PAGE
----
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Di Maio to the World on Coronavirus: “It’s Ok to Visit Italy… It is Business as Usual”

After Outbreak of Coronavirus, Italian Government makes concerted appeal to convince tourists and global industrial and financial world

Italian Foreign Minister Luigi di Maio holds up a map of Italy showing the municipalities in regions of Lombardy and Veneto where it is not possible to travel, during a press conference at the foreign press association, in Rome, Thursday, Feb. 27, 2020. The government is seeking to calm fears about the outbreak, which has seen countries issue travel advisories warning their citizens to avoid visiting hard-hit Lombardy and Veneto regions, which have seen the most cases. (Photo W. Achtner)

At a press conference in the Foreign Press Association in Rome, Italy's Foreign Minister Luigi Di Maio and Health Minister Roberto Speranza met foreign journalists in an attempt to play down the seriousness of an outbreak of coronavirus, saying it only concerned a tiny fraction of the country.

Italy’s number of COVID-19 coronavirus cases (on Thursday) now stands at 650, the Italian Ministry of Health says, including 17  people that have died from the respiratory virus. More than 400 of the cases are in the Lombardy region, where some towns are under a lockdown.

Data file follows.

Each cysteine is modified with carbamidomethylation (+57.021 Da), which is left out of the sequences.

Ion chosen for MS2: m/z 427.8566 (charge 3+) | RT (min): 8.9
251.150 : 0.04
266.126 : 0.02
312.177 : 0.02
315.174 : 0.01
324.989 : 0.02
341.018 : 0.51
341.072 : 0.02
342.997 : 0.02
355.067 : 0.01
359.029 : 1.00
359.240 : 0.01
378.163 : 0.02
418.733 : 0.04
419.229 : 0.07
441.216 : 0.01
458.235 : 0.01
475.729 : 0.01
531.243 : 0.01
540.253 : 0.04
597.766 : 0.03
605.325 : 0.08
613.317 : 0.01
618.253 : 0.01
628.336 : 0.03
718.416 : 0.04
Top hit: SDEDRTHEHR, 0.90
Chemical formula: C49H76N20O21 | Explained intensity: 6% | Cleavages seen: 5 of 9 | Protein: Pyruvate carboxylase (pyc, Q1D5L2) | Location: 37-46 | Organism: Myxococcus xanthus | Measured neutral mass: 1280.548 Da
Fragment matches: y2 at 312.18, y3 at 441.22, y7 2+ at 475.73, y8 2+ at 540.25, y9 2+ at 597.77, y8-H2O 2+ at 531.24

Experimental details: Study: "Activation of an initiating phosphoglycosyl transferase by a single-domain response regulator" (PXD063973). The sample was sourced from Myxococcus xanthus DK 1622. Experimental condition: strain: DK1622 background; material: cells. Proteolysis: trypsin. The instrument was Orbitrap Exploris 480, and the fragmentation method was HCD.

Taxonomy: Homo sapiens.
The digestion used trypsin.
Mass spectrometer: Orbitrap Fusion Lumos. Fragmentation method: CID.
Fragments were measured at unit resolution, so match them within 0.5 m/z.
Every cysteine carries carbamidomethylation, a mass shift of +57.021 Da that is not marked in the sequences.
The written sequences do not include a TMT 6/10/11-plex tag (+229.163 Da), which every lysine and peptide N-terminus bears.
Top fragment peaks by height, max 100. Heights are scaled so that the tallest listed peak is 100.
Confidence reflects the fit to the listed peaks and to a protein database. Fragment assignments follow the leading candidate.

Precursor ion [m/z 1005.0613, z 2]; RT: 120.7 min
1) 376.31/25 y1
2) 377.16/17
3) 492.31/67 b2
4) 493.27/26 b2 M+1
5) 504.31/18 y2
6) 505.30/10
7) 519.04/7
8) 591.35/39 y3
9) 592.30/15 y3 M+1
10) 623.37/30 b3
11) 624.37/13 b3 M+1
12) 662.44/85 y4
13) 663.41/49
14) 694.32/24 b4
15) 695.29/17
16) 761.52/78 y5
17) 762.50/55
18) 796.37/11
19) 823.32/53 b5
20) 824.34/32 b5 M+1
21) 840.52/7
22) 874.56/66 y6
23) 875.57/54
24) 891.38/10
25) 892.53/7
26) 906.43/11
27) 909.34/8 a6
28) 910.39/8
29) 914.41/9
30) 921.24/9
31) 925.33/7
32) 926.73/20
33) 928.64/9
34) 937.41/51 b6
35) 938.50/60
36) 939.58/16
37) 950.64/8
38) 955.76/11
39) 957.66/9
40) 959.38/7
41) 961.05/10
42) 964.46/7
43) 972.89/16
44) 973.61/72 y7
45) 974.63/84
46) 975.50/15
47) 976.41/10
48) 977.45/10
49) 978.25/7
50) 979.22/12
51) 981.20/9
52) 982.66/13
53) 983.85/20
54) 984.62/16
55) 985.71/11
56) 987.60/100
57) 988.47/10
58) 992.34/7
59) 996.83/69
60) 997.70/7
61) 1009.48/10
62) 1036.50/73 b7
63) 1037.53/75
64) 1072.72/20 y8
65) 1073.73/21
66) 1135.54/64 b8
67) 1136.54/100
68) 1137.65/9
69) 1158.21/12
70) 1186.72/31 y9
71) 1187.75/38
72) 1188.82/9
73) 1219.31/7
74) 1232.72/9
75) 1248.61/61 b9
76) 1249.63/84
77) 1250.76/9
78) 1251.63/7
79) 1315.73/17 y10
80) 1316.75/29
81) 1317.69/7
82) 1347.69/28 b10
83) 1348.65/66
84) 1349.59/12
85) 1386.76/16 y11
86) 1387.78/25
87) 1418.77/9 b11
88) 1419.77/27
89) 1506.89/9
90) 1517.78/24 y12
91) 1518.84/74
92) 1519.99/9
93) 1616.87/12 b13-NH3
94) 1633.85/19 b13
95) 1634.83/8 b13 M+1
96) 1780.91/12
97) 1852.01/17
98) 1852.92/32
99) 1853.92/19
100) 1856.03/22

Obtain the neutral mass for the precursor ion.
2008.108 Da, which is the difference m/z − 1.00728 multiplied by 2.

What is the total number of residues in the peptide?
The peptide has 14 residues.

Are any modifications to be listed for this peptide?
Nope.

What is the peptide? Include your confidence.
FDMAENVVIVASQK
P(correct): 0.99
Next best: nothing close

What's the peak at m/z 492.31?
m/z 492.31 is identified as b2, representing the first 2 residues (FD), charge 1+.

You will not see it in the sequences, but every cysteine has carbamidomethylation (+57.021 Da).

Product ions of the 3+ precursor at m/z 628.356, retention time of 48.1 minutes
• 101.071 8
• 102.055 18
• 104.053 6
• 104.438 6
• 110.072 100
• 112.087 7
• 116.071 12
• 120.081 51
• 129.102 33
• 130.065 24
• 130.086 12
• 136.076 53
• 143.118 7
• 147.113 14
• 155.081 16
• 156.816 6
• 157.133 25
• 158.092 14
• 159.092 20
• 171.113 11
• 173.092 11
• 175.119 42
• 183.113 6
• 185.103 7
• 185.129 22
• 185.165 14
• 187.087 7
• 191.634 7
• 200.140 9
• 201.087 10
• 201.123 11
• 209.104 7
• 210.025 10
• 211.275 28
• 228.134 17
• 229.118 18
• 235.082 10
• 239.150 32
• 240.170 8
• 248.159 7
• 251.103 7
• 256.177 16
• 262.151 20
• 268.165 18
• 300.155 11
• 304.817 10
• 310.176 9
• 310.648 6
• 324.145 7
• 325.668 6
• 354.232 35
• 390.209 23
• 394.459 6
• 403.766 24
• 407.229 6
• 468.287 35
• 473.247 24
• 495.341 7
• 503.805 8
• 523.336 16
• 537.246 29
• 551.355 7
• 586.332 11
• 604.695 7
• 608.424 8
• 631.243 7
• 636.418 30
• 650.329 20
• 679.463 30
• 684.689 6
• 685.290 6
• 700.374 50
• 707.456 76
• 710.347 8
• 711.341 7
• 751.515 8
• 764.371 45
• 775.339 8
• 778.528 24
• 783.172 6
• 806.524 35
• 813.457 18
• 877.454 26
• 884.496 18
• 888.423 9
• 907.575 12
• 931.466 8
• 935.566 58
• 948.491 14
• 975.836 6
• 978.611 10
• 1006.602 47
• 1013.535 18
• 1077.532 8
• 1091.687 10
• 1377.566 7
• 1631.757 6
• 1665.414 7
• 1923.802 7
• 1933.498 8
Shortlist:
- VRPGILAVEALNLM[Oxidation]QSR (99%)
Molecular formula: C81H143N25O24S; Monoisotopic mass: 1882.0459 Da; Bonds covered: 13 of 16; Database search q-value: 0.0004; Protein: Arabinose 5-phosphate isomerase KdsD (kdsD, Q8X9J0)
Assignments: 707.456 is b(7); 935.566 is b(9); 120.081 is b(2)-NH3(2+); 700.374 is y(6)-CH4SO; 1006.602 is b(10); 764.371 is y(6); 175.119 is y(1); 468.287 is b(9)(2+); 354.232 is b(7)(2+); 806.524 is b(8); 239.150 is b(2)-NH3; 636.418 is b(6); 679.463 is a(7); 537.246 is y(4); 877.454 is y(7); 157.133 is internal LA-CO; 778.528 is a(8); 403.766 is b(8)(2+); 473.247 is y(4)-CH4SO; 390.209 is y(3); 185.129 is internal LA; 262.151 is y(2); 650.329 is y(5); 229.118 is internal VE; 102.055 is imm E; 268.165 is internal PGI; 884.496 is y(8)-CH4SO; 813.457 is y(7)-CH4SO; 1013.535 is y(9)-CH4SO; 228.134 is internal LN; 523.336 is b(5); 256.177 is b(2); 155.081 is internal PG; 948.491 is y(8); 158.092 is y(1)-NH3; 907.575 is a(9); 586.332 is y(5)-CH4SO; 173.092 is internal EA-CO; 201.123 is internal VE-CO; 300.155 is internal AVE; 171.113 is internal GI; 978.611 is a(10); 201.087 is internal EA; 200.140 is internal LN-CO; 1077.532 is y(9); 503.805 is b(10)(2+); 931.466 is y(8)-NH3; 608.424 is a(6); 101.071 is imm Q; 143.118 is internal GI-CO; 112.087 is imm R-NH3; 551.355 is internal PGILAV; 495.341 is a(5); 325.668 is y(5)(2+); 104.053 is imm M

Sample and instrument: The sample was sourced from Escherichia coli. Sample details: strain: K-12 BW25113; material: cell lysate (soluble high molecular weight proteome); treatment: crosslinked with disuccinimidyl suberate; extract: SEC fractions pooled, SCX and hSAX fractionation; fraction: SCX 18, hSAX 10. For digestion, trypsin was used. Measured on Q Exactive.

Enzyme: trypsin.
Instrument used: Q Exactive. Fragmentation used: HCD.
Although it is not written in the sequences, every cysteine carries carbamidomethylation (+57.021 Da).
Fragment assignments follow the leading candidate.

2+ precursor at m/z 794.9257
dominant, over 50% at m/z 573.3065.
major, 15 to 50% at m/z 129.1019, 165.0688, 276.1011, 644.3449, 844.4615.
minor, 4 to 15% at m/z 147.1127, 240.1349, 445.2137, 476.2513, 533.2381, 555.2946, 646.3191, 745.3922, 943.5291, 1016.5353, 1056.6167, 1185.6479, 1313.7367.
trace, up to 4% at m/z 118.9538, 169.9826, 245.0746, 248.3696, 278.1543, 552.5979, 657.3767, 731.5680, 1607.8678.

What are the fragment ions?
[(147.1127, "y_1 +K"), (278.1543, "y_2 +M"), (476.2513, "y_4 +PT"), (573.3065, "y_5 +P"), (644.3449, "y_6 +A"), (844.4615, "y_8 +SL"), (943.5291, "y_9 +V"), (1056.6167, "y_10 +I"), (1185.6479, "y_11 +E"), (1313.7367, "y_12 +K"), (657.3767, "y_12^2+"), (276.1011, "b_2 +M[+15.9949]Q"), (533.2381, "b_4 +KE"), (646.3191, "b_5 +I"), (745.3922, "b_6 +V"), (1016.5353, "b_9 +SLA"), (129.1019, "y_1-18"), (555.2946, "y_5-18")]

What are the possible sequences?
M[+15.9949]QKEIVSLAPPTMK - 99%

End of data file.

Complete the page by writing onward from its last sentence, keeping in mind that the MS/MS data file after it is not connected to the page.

Alarmed by the virus’s potential impact on its economy, Italy’s government has urged global media to reassure people around the world that it’s safe to visit Italy.

At a press conference in the Foreign Press Association in Rome, on Thursday, Foreign Minister Luigi Di Maio and Health Minister Roberto Speranza met foreign journalists in Rome in an attempt to play down the seriousness of an outbreak of coronavirus, saying it only concerned a tiny fraction of the country.

The Foreign Minister blamed overblown media coverage for travel advisories warning visitors to stay away, event cancellations and special border screenings for people coming from hard-hit northern Italy.

“In Italy, we’ve gone from an epidemic risk to an ‘info-demic’ of confirmed disinformation, which at this moment is hitting our flow of tourists, our business and our whole economic system,” Di Maio said.

“The epidemic of misleading information is doing more damage to Italy than the risk of the virus epidemic itself,” Di Maio told reporters Thursday.

Luigi Di Maio, Foreign Minister and Roberto Speranza, Health Minister

The spread of “misleading” reports damages not only the fragile economy of the country —one that has seen three recessions in just over a decade — but also the reputation of its scientific community, the minister added. Italian scientists are “addressing the situation brilliantly,” while the media scare has blown the situation out of proportion, he argued.

Holding up a map of Italy showing the municipalities in regions of Lombardy and Veneto where it is not possible to travel, Di Maio said the outbreak affects only 0.089 percent of the country’s population, including those infected and quarantined.